U.S. Charitable Giving Surpassed $240 Billion In 2003
(June 21, 2004) American individuals, estates, foundations and corporations gave an estimated $240.72 billion to charitable causes in 2003, according to Giving USA 2004, a study released by the Giving USA Foundation.
Giving in 2003 increased by a relatively robust 2.8 percent from the revised level of $234.09 billion in 2002. Since 2001, total annual giving had grown, on average, by only 0.5 percent each year.
Similar to the AFP State of Fundraising Survey, the Giving USA survey asked charities how their fundraising totals in 2003 compared to the previous year. Fifty-five percent of responding charities reported an increase in charitable contributions compared to 2002, while 8 percent reported virtually no change and 37 percent saw a decline in gifts.
These figures are comparable to those seen in AFP's State of Fundraising 2003 survey, where 53 percent raised more money, 20 percent raised approximately the same, and 27 raised fewer funds.
Breaking Out the Numbers
The Giving USA 2004 survey looks at total giving based on the source of contributions. In 2003:
- Individuals gave $179.36 billion, an increase of 2.5 percent (0.2 adjusted for inflation) from the revised 2002 figure of $175.04 billion. Giving from individuals represented 74.5 percent of all giving in 2003.
- Bequests reached an estimated $21.60 billion, an increase of 12.8 percent (10.3 percent adjusted for inflation) from the 2002 revised estimate of $19.15 billion. Bequests accounted for 8.2 percent of all giving in 2003.
- Foundations gave $26.30 billion, a decrease of 2.5 percent (4.7 percent adjusted for inflation). Giving by foundations represented 10.9 percent of all contributions in 2003. Foundation estimates were provided by the Foundation Center.
- Corporations and corporate foundations gave $13.46 billion in both cash and in-kind donations, an increase of 4.2 percent (1.9 percent adjusted for inflation) from the revised 2002 figure of $12.92 billion. Corporate and corporate foundation giving represented 5.6 percent of all giving in 2003.
The survey also examined how the various charitable subsectors fared during the year. In 2003:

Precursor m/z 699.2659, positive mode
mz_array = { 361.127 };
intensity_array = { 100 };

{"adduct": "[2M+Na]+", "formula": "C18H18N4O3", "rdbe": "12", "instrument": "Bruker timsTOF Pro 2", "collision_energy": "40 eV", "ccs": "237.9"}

- Religious organizations received $86.39 billion, an increase of 4.3 percent (2.0 percent adjusted for inflation) from 2002. Giving to religious organizations represents nearly 36 percent of total contributions, the largest of any of the subsectors.
- Educational institutions received $31.59 billion, a decrease of 0.8 percent (3.0 percent adjusted for inflation).
- Health organizations received $20.89 billion, an increase of 10.7 percent (8.2 percent adjusted for inflation).
- Human service organizations received $18.89 billion, an increase of 1.3 percent (but a decrease of 1.0 percent when adjusted for inflation).
- Arts, culture and humanities organizations received $13.11 billion, an increase of 7.3 percent (4.9 percent adjusted for inflation). This is the highest rate of growth for this subsector since 1996.
- Public society-benefit organizations received $12.13 billion, an increase of 4.6 percent (2.3 percent adjusted for inflation) after two prior years of declines.
- Environmental/animal organizations received $6.95 billion, an increase of 5.4 percent (3.1 percent adjusted for inflation).
- International affairs organizations received $5.30 billion, an increase of 14.8 percent (12.1 percent adjusted for inflation).
Giving USA 2004 was researched and written by the Center on Philanthropy at Indiana University. The Giving USA Foundation is the business name of the AAFRC Trust for Philanthropy, which is the educational and research initiative of the American Association of Fundraising Counsel (AAFRC).
Giving USA's annual estimates are based on original survey of organizations and econometric studies using tax data, government estimates for economic indicators and information from other research institutions. For more information, go to www.aafrc.org.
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